Genomic data: We extracted DNA from fresh tissues (n=6) and toepad samples from historical museum specimens (n=34) from 28 individuals of S. torotoro, 2 individuals of S. (t.) ochracea, and 10 individuals of S. megarhyncha (n=10), including 3 individuals collected in 1928 by Ernst Mayr himself. Though only partially overlapping with samples used in morphometric analyses, these individuals represented the full extent of both species’ ranges in New Guinea and Australia and included all described subspecies. We extracted DNA from fresh tissues using a Qiagen DNAeasy kit and the manufacturer’s recommended protocol. For historical toepad samples (collected 1877-1973), we extracted DNA using either a using a phenol-chloroform and centrifugal dialysis method (Dumbacher & Fleischer, 2001) (for reduced representation sequencing) or a standard salt extraction protocol (for whole genome sequencing). Due to constraints of cost and time, we employed two complementary sequencing approaches. On a subset of samples (n=20), we performed reduced representation genome sequencing using a hybridization capture with RAD probes (hyRAD) approach, described in detail elsewhere (Linck, Hanna, Sellas, & Dumbacher, 2017). We sent the remaining samples to the UC Berkeley’s Vincent J. Coates Genomic Sequencing Laboratory, where laboratory staff prepared genomic libraries for low coverage whole genome sequencing (WGS) using Illumina TruSeq Nano kits and a modified protocol that enzymatically repaired fragments with RNAse and skipped sonication. They then pooled (n=20) and sequenced these samples with 150 base pair paired end reads on a single lane of an Illumina HiSeq 4000. We processed demultiplexed reads from both sequencing strategies together with a custom bioinformatic pipeline optimized for handling degraded DNA data and available at Briefly, we trimmed raw reads for adapters and low-quality bases using bbduk from BBTools version 38.06 suite of bioinformatics tools. We aligned these reads to an unpublished draft genome of Woodland Kingfisher Halcyon senegalensis from the Bird 10K Genome Project using bbmap with a k-mer value of 12, a maximum indel length of 200 bp, and a minimum sequence identity of 0.65. These highly sensitive alignment parameters were necessary given the clade containing Syma diverged from the clade containing Halcyon approximately 15 mya (Andersen, McCullough, Mauck, Smith, & Moyle, 2018). We used PicardTools v. 2.17.8 and GATK v. 3.6.0 (McKenna et al., 2010) to append read groups and perform local realignment on .bam files. We then used mapDamage 2.0.9 to account for postmortem damage to DNA from historical museum specimens by rescaling quality scores (Jónsson, Ginolhac, Schubert, Johnson, & Orlando, 2013). We performed multisample variant calling using the UnifiedGenotyper tool in GATK v. 3.6.0, and filtered our variant calls for missing data, coverage, and quality with VCFtools 0.1.16 (Danecek et al., 2011). We generated multiple SNP datasets by implementing different filters to suit the requirements and goals of different analyses; these settings and their underlying rationale are described in detail below. To complement our nuclear DNA sequences, we assembled near-complete and fully annotated mitochondrial genomes from a majority of individuals using mitofinder v. 1.0.2 (Allo et al., 2020) and a complete mtDNA genome from close relative Todiramphus sanctus as a reference (Andersen et al., 2015). We then extracted NADH dehydrogenase 2 (ND2) from these genomes and performed multiple sequence alignment using MAFFT v7.407 under its “–auto” parameter setting package (Katoh & Standley, 2013).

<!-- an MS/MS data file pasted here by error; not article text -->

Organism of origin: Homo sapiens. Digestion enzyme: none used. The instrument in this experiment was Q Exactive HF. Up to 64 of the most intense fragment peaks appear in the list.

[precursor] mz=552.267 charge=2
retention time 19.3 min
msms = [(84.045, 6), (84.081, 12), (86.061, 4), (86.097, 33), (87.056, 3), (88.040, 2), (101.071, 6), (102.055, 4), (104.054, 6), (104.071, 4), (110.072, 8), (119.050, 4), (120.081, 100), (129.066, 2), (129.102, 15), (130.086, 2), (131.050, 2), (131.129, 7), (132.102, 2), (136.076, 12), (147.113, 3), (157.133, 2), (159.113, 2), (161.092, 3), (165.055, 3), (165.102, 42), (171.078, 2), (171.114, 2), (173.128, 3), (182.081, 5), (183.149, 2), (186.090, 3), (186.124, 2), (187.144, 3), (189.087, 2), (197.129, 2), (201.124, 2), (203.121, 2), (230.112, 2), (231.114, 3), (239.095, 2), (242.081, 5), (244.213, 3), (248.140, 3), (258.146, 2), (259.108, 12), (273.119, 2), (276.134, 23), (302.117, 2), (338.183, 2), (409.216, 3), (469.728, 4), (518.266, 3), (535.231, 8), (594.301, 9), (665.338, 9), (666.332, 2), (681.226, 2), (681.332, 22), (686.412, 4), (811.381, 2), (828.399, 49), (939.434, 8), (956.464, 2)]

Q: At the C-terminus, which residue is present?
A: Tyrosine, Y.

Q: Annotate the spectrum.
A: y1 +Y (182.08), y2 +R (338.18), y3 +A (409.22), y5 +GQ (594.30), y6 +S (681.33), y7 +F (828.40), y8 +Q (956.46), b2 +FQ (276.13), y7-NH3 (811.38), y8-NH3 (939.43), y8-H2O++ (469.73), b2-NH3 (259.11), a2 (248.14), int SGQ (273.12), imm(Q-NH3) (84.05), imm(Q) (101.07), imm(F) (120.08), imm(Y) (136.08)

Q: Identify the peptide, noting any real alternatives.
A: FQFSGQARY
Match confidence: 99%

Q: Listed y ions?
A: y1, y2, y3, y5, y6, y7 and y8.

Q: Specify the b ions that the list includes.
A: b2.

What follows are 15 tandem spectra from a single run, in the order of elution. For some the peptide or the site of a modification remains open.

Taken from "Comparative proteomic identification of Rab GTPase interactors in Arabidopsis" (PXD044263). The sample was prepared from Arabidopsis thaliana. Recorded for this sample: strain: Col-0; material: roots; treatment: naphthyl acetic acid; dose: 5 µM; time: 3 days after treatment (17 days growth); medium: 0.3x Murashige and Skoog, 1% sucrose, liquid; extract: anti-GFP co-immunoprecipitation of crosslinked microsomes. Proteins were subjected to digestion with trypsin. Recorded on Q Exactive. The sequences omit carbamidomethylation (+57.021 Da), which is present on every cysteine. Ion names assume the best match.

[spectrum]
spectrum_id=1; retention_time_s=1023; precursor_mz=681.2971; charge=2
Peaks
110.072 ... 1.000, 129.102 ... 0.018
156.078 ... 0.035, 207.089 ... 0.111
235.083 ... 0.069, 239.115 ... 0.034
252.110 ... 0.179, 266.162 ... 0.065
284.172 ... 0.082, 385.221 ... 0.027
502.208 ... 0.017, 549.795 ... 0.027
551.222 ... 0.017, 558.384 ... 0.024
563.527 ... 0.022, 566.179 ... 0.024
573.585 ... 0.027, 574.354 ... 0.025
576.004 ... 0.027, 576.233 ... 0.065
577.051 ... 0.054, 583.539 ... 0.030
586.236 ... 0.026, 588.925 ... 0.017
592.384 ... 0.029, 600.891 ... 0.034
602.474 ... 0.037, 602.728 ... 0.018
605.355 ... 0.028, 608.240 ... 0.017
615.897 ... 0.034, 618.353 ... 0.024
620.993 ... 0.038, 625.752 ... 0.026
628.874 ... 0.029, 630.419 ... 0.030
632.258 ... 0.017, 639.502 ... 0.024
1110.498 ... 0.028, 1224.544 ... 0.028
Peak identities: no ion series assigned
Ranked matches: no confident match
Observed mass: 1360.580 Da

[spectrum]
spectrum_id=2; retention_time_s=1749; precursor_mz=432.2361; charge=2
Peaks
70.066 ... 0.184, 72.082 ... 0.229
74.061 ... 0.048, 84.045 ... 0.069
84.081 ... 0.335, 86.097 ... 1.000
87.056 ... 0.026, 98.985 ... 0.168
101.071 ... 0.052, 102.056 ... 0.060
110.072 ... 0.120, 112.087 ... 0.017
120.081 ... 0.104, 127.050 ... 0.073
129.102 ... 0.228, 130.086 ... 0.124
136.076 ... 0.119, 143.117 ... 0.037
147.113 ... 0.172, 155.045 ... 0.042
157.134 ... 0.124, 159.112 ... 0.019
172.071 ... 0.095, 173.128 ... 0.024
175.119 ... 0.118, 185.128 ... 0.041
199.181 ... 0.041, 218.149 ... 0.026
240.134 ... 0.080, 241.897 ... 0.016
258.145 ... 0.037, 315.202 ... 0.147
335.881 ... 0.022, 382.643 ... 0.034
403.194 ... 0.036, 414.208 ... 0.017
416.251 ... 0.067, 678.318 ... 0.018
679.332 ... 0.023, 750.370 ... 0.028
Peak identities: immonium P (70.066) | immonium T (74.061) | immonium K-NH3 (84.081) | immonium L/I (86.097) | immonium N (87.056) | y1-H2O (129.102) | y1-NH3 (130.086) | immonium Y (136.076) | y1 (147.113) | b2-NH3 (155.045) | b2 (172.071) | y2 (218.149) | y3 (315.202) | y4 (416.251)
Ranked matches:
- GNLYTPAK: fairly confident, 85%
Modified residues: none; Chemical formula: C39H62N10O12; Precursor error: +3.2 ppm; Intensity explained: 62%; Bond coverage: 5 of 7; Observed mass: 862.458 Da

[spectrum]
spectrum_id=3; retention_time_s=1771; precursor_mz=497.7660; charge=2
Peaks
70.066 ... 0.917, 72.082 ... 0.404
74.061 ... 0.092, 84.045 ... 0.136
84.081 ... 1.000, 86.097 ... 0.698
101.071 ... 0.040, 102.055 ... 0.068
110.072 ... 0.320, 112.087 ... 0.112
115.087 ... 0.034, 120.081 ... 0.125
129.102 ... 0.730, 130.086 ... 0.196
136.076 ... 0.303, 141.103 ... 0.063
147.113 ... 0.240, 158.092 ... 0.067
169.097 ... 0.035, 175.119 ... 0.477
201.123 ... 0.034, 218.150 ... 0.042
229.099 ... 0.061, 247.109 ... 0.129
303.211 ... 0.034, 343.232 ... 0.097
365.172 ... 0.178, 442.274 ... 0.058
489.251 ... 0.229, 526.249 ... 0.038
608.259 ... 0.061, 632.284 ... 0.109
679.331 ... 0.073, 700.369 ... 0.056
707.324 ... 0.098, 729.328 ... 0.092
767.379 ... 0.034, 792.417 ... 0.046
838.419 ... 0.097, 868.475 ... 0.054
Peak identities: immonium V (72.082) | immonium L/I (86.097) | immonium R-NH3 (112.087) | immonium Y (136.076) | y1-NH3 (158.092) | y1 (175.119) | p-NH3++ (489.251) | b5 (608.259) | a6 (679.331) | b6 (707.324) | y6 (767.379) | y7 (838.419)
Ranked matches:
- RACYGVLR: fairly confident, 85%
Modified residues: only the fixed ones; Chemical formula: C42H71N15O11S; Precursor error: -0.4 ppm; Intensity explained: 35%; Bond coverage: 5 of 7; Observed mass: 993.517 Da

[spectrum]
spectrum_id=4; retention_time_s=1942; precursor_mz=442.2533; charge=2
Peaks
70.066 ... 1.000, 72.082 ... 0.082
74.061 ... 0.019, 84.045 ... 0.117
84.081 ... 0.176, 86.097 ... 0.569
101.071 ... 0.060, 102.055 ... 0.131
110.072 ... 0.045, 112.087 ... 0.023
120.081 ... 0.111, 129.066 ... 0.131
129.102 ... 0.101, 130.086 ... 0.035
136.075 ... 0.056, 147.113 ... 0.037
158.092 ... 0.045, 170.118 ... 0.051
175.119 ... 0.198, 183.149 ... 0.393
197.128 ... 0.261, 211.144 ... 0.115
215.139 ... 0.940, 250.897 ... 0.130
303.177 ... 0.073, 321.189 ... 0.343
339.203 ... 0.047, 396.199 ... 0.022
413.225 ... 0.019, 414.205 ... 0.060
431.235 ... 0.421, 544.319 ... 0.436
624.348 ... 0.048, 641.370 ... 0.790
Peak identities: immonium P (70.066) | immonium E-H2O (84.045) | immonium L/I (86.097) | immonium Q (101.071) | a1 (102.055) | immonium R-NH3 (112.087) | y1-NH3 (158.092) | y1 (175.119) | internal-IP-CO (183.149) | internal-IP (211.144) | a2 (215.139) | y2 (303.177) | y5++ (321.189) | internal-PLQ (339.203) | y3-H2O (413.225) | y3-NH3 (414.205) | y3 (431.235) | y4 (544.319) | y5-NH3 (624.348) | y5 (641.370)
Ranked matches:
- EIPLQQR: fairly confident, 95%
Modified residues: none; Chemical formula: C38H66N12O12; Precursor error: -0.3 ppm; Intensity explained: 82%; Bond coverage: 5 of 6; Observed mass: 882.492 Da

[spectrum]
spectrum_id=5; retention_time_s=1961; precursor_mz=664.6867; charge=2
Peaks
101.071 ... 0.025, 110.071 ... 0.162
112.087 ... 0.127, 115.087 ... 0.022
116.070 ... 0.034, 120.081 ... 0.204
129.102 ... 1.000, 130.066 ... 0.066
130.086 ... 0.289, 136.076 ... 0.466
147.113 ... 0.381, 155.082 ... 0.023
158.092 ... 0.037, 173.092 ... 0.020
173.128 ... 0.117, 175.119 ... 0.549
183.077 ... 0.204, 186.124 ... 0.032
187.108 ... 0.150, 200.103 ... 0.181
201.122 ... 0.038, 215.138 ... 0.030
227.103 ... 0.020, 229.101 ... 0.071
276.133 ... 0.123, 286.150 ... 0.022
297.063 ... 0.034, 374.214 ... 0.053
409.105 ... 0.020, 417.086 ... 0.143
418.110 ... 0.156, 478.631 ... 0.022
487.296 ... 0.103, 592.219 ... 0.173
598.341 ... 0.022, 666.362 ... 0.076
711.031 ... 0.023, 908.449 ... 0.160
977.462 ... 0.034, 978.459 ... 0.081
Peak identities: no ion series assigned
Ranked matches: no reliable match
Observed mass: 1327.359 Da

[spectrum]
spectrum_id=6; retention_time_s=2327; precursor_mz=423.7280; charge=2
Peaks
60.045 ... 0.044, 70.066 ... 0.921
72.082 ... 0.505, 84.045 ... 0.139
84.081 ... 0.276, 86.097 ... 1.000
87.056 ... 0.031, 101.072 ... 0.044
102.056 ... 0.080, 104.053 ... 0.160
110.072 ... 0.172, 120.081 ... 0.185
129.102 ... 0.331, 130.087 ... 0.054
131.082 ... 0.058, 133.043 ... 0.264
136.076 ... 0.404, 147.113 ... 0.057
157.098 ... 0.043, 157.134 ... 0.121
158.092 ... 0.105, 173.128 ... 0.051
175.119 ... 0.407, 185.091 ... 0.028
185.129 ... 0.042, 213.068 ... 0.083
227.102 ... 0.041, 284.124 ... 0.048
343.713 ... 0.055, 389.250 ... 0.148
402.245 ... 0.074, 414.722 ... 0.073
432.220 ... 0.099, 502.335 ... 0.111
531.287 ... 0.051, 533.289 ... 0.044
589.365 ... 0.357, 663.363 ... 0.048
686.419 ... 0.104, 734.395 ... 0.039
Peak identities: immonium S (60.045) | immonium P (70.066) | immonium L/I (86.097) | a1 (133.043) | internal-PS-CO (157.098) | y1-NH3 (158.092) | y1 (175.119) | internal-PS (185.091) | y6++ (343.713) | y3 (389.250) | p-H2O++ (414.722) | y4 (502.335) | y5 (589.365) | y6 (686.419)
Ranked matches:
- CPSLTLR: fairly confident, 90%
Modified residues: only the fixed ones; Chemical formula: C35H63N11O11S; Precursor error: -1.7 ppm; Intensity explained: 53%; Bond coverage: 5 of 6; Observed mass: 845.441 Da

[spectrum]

Phylogenetic data: We evaluated phylogenetic relationships among using our mitochondrial DNA (ND2) alignment, which was near-complete and did not feature correlations between missing data and library preparation method or tissue type. We inferred a time-calibrated phylogeny in BEAST 2.6.0 (Bouckaert et al., 2019) from the 37 samples of Syma torotoro (n=24), S. (t.) ochracea (n=3), and S. megarhyncha (n=10) with sufficiently high quality ND2 sequence data, including Sacred Kingfisher Todiramphus sanctus as an outgroup (Andersen et al., 2015). We used a strict molecular clock with a rate of 2.9x10−8 following Lerner, Meyer, James, Hofreiter, & Fleischer (2011), a GTR+GAMMA model of nucleotide evolution, and a Yule species tree prior. We ran BEAST for 50 million generations, storing trees every 1000 generations, and assessed mixing, likelihood stationarity and adequate effective sample sizes (ESS) above 200 for all estimated parameters using Tracer v.1.7.1 (Rambaut, Drummond, Xie, Baele, & Suchard, 2018). We then generated a maximum clade credibility tree using TreeAnotator v.2.6.0, discarding the first 10% of trees as burnin (Bouckaert et al., 2019). 

Usage notes

Uploaded data can be used in conjunction with scripts in the publication's GitHub repository ( to recreate all figures and results; the GitHub repository also features additional intermediary data outputs not included here. Zipped archive of all cleaned morphological (morphology.csv), bioacoustic (params.csv), and specimen locality data (syma_spp_master.csv). Compressed VCF file used for PCA and clustering analyses. 

syma_ND2.tree: Ultrametric NADH dehydrogenase 2 (ND2) gene tree from BEAST. 

syma_ND2_final.xml: BEAST XML document with ND2 sequence alignment and parameter choices.

syma_ND2_final.xml: BEAST XML document with ND2 sequence alignment and parameter choices.

syma_ND2_full_msa.fasta: Multiple sequence alignment of ND2 data used to infer the ultrametric gene tree. 

SRA_accessions.txt: NCBI Sequence Read Archive accession numbers for sequence data. 


National Science Foundation, Award: 1701224

National Science Foundation, Award: 0108247

United States Department of Defense, Award: NDSEG Fellowship